Security checks are in place at the NRW-Forum venue in Düsseldorf, where Jan Böhmermann's work is on show. The exhibition "DEUSCTHLAND" (Germany, deliberately misspelled) apparently poses a risk, and even journalists invited to visit the show ahead of the opening are required to line up — women to the right, men to the left — and go through a body-search.
These checks themselves could almost be a part of Böhmermann's exhibition; they also reflect just how much dynamite is packed in the Böhmermann brand.
Special security measures have been necessary to protect the satirist and TV show host since March 2016, when he recited a poem on national television which implied that Turkish President Recep Tayyip Erdogan was involved in intimate relations with goats, watched child pornography and hit young girls. It caused a massive fall-out between Turkey and Germany, with Erdogan suing Böhmermann and the comedian nearly being indicted under German law.
Böhmermann not at the opening
The media storm that ensued surely gave reason for Böhmermann to distance himself from journalists. The 36-year-old seldom gives interviews, and he did not attend the opening of his exhibition in Düsseldorf.
Those who actually make it through the initial security checks will be confronted with another one where they must show their passports. German citizens receive a pink sticker; foreigners receive a yellow. They are obvious references to Germany's history and the Holocaust, and an indication of the direction Böhmermann's review of 2017 will be taking.
His exhibition tackles Germany's past and present, as well as populism and nationalism and how the country's history should be dealt with. The comedian also pokes fun at German Chancellor Angela Merkel, including her hiking outfit in the show.
What can still shock us?
Böhmermann uses everyday objects to create incisive installations. In his "Hetztkeks-Automat" (Hate Cookie Machine), viewers can put in a euro, and out pops a cookie wrapped in gold foil which contains a slip of paper with a hate tweet printed on it. It might say something like "You are too stupid to even shit in a toilet." The cookie machine emphasizes just how much hate comments on the internet have become part of everyday life.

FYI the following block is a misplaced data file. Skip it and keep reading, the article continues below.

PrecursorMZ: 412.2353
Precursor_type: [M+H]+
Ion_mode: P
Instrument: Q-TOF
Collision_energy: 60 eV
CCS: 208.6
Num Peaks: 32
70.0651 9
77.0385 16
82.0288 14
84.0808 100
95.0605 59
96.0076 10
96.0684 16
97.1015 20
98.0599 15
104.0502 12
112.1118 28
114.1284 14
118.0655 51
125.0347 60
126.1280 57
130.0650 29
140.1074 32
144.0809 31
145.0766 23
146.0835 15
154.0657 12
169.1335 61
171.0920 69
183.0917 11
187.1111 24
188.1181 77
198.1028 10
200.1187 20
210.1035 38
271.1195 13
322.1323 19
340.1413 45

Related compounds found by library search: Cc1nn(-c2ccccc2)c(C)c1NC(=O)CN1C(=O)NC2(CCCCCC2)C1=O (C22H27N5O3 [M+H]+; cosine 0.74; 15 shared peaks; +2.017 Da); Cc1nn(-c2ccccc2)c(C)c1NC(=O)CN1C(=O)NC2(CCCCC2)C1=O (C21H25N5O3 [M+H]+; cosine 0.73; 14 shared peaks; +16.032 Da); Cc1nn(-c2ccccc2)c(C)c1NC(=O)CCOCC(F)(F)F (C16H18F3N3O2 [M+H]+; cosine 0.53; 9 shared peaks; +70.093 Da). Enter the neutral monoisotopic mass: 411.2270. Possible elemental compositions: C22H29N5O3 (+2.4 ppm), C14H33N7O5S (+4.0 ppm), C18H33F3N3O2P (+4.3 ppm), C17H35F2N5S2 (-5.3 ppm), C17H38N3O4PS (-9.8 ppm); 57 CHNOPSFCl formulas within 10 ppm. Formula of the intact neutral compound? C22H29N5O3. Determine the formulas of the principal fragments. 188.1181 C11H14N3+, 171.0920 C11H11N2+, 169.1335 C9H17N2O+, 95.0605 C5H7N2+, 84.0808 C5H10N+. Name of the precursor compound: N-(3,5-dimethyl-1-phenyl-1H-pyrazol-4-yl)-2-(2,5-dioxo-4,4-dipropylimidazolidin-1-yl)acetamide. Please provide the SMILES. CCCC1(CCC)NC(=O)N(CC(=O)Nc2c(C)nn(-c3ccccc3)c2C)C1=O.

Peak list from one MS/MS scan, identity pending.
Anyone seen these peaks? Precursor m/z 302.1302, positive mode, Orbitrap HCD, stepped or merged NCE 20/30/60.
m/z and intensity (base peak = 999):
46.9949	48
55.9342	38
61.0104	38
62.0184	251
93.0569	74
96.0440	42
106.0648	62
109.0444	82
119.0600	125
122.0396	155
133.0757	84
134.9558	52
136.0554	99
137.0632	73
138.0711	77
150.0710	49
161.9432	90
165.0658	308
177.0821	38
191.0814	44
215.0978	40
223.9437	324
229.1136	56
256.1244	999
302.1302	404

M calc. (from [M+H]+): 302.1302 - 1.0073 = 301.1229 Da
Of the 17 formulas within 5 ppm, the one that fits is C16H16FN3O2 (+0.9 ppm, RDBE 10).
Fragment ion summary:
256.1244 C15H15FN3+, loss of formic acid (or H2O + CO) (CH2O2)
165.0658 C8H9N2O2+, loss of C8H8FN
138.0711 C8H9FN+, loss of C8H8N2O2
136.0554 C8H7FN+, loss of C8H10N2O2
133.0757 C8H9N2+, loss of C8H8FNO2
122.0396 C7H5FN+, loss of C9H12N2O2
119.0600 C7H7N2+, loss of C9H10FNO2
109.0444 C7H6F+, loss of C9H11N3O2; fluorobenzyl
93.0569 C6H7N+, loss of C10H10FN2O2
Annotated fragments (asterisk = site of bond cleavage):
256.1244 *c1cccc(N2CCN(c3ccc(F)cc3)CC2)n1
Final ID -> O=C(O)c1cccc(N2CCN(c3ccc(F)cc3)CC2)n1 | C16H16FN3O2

Still, the works on show do not manage to truly surprise viewers or prompt fresh reflections.
An 'amusement park' through Germany's Nazi past
The most striking work in Böhmermann's collection is the "Reichspark," a miniature model of an amusement park devoted to National Socialism. A six-minute virtual reality tour through Hitler's bunker, the battle of Stalingrad, and a decimated Dresden scathingly parodies the glorification of National Socialism by neo-Nazis. It also warns against forgetting the past.
With satiric finesse, the work prompts us to wonder: What can still shock us in the age of Trump, Brexit and the far-right Alternative for Germany party in German parliament?
"A work such as 'Reichspark' certainly contains a lot of potential for provocation," said Alain Bieber, artistic and managing director of Düsseldorf's NRW-Forum. However, it is not about deliberately provoking people or creating a scandal. It is more about asking the right questions at the right time, he said.
The exhibition is not a revolution, but definitely is satire. Bieber certainly believes that what Böhermann and his team have on show is art. "People can debate about whether it is good or bad art," he added.
The exhibition is a satirical review of the past year, exploring today's circumstances, grievances and absurdities. Nothing more, nothing less. But one thing is clear: in his television programs and podcasts, Böhmermann is able to convey central topics of our times to a wide audience. Only time will tell whether he's successful at it in a museum setting. It will also depend on whether people make it through the security checks. Just remember: women to the right, men to the left.
The exhibition "DEUSCTHLAND" runs through February 4, 2018 at the NRW-Forum in Düsseldorf.Paula Rösler (als)